The REDD + Landscape / CCAD-GIZ Program is structured through three specific action activities, which are:
The REDD + Landscape / CCAD-GIZ Program has the objective of landscape restoration of forest resources with the focus of REDD + in Central America.
This approach is expected to improve environmental services in the intervention area, in turn contribute to the design of new forms of land use for agriculture and forest management.
Unlike other work approaches that are in charge of establishing technical platforms and complex methodologies for its realization, the restoration of landscapes fulfills its objective with actions on the field.
In this way, emissions are reduced not only to avoid deforestation but also to accumulate carbon. Through restoration actions, the program will re-establish the different ecosystemic functions of forests, so that they become more resilient and favor the adaptation of local communities, while reducing the impact of natural disasters caused by climate change.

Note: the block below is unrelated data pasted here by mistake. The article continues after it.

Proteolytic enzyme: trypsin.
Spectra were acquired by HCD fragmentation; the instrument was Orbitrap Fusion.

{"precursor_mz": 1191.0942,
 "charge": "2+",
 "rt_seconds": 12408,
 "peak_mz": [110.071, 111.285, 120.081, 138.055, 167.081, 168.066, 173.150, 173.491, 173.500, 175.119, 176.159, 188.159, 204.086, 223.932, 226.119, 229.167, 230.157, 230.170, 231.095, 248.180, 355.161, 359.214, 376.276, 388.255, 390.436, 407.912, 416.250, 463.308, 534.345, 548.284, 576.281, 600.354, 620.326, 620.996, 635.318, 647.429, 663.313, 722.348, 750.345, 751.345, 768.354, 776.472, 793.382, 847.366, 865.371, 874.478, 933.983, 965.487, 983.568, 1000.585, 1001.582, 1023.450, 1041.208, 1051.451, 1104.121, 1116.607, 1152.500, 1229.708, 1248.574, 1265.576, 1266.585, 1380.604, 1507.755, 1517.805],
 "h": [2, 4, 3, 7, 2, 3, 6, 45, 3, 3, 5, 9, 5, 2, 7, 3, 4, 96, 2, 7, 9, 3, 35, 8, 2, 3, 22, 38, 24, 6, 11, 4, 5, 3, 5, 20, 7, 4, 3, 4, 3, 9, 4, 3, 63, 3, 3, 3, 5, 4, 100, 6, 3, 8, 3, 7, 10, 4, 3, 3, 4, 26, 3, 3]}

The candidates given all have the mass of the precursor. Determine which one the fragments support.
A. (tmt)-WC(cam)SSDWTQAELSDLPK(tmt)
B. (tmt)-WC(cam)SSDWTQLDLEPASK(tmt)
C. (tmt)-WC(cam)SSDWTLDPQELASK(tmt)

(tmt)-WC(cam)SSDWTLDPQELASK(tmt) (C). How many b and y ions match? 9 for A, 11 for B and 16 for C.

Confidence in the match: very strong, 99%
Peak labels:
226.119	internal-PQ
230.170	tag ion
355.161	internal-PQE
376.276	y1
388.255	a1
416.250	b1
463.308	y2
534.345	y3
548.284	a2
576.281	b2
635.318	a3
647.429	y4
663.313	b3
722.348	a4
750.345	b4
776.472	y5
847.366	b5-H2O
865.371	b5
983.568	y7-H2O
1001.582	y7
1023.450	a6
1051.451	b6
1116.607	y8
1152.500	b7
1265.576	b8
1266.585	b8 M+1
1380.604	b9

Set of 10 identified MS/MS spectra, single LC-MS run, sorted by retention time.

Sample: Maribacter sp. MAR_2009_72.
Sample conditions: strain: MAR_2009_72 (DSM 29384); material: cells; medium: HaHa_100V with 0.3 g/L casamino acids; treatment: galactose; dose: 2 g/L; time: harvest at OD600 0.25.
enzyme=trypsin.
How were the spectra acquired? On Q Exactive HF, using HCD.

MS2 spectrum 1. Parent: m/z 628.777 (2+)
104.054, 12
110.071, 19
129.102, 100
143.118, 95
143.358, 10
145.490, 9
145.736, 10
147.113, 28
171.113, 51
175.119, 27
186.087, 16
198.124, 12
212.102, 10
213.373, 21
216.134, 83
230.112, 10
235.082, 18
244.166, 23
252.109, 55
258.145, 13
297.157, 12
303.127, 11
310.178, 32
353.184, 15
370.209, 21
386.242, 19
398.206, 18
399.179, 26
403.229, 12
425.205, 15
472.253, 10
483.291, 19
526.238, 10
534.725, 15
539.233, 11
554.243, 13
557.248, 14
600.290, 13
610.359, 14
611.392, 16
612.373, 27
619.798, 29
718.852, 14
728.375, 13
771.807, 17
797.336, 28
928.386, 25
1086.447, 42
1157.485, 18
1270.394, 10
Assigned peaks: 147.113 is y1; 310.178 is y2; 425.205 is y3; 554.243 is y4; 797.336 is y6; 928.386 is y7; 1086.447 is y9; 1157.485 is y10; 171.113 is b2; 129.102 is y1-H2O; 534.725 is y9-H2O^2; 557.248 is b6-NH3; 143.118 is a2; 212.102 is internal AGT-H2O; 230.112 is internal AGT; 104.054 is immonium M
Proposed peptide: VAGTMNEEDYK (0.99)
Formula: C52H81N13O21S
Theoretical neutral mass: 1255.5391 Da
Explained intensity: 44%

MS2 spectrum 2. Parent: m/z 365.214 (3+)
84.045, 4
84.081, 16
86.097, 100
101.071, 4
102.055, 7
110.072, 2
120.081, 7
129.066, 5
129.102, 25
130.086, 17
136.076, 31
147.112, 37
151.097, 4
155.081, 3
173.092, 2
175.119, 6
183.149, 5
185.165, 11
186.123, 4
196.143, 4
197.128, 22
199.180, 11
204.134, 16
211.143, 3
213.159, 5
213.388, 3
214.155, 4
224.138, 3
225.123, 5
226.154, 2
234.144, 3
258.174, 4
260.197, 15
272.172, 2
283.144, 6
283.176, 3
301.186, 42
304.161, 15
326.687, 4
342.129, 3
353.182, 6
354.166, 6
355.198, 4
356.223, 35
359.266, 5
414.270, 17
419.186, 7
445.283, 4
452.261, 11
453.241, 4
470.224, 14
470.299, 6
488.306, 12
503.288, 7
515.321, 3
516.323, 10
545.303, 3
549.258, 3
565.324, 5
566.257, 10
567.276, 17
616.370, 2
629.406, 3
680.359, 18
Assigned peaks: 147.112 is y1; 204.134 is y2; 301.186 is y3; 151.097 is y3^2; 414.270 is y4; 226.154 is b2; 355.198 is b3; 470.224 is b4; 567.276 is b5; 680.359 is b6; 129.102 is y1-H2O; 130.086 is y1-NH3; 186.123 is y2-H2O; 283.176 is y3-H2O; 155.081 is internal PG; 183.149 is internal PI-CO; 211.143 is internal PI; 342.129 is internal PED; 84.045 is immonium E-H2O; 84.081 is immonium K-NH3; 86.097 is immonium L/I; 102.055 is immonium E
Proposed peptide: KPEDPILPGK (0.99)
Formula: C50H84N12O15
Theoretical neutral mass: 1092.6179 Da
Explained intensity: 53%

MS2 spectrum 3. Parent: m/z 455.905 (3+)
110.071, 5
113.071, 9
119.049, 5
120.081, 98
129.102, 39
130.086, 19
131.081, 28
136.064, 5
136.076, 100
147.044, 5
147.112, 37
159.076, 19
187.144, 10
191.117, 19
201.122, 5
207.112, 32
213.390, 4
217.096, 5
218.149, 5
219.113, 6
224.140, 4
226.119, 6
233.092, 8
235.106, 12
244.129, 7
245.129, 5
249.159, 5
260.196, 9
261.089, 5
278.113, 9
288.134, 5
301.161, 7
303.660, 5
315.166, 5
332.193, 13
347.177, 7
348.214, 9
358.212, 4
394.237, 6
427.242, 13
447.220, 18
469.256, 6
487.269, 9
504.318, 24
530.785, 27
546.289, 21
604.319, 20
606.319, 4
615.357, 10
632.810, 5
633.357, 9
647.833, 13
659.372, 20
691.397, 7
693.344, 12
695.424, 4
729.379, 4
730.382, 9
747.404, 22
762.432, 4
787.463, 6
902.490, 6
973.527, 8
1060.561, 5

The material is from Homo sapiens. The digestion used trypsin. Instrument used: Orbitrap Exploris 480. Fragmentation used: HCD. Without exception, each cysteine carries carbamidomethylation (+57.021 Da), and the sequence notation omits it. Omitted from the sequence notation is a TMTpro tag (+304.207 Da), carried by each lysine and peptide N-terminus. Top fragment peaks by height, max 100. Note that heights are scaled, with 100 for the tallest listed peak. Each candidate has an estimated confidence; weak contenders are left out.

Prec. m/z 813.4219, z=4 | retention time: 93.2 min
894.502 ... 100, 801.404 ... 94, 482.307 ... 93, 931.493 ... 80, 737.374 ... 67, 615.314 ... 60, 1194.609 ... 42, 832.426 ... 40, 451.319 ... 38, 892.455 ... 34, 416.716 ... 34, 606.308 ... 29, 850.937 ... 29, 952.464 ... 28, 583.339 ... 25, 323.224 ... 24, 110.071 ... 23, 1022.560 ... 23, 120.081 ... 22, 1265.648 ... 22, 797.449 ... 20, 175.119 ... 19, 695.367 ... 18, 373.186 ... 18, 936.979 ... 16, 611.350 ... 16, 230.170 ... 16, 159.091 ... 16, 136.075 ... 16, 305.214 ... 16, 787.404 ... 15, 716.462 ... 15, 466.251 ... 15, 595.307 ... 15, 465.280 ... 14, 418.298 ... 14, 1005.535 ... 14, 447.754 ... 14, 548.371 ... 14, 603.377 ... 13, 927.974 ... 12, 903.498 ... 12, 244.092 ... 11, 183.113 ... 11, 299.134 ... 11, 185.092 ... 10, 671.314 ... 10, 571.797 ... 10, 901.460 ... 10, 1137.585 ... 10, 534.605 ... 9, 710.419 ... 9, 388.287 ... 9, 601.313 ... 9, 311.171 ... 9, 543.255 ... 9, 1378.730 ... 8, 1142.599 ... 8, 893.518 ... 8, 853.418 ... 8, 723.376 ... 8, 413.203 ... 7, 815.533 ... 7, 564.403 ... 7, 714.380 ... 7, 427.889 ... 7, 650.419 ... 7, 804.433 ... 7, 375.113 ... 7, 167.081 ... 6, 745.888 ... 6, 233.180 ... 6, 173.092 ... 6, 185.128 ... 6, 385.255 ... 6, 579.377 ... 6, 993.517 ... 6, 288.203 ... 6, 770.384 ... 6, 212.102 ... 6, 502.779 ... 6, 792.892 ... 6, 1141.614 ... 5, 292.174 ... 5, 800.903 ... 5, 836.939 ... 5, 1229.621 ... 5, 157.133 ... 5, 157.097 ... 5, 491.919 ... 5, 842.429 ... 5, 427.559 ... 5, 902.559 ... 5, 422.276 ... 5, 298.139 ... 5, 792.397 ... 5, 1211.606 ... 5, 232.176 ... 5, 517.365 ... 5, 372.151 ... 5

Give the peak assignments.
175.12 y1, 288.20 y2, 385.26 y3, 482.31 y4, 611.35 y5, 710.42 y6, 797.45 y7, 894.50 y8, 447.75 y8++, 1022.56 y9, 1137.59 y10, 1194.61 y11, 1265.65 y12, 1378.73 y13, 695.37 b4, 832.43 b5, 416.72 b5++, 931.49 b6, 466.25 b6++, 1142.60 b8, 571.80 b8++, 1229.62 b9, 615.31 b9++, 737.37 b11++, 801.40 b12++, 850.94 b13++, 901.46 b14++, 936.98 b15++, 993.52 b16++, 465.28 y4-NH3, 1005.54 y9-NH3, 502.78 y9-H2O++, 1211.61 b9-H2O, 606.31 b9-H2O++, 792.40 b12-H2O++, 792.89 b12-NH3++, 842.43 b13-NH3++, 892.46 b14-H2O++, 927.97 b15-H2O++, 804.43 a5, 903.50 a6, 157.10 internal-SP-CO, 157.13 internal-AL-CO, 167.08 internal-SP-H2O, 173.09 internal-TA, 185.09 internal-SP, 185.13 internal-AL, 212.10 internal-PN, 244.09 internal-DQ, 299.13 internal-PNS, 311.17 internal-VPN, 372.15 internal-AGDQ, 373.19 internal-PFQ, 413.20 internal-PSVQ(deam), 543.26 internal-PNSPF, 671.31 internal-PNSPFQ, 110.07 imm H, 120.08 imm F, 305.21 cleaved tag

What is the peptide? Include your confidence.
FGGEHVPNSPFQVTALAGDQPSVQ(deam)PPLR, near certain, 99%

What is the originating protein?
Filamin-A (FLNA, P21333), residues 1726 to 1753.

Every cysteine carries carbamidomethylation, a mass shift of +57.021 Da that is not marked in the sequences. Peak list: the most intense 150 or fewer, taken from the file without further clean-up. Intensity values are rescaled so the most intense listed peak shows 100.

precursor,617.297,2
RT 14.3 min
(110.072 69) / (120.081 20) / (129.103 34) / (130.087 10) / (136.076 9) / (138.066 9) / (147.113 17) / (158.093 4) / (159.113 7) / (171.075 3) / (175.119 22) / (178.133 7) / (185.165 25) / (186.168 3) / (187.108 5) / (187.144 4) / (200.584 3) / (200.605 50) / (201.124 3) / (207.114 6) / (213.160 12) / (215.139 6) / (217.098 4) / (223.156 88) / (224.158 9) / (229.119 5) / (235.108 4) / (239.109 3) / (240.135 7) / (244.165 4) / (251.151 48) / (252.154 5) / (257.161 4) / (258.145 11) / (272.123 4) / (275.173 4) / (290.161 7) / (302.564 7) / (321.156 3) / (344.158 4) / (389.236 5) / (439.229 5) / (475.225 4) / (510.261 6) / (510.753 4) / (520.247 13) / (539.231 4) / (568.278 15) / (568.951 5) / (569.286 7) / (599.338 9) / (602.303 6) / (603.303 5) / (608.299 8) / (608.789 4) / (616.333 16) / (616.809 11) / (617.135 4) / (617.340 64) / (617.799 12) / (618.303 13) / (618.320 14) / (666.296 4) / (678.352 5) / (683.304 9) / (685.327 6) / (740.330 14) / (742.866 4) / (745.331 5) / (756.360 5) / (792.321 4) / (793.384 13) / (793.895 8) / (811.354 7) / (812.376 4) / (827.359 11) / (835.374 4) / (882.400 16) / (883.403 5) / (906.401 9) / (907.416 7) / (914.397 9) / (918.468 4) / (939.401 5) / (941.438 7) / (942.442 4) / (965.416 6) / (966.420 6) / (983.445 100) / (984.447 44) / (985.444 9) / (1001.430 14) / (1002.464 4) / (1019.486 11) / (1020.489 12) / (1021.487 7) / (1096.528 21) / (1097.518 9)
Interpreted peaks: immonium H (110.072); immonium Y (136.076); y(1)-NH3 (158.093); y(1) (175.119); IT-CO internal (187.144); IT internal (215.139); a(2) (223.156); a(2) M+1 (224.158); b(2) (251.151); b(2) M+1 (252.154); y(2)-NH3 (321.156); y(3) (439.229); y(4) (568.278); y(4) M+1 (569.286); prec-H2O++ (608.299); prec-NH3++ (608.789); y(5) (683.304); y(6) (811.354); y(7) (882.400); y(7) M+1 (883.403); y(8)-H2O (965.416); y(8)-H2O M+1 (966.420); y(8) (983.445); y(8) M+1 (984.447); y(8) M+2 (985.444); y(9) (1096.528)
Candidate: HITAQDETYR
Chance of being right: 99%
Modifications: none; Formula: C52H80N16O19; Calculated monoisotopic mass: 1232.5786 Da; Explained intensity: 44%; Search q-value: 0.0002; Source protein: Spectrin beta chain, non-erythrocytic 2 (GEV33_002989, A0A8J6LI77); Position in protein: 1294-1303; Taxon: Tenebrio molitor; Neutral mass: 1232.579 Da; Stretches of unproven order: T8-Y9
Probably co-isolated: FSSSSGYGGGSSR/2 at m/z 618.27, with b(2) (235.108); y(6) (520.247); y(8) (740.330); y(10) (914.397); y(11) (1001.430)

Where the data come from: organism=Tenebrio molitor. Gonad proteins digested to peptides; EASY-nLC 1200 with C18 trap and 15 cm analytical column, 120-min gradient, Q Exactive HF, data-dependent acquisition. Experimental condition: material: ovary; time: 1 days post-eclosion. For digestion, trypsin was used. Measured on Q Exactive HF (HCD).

The REDD + Landscape / CCAD-GIZ Program aims to create conditions for the emergence and development of compensation mechanisms for the services provided by ecosystems.
The compensation mechanism must be understood as an element that promotes or facilitates the systematic generation of projects capable of counteracting a negative impact on nature, either in the economic order or in kind.
For this reason, a compensation mechanism under the landscape approach should allow users to obtain and improve their income for better agricultural and forest management, favoring the strengthening of local livelihoods, while improving quality. and quantity of ecosystem services, reduces greenhouse gas emissions and increases carbon stocks.
The REDD + Landscape / CCAD-GIZ Program aims to determine the historical development of various types of land use, especially agriculture and forestry; and future trends regarding the possibility of capturing CO2.
Monitoring, Reporting and Verification allows identifying if the restoration actions that were designed in conjunction with the land users. They effectively generate robust and reliable reductions in greenhouse gases while also generating positive net benefits to local communities and biodiversity. & Nbsp; Likewise, the MRV provides a basis for evaluating the social and environmental impacts of climate change initiatives. restoration, while in turn allowing, carbon accounting with verification and recording of reductions or removals of greenhouse gas emissions.
This gives investors the ability to select landscape restoration initiatives with added benefits, while also filtering projects with unacceptable environmental and social impacts.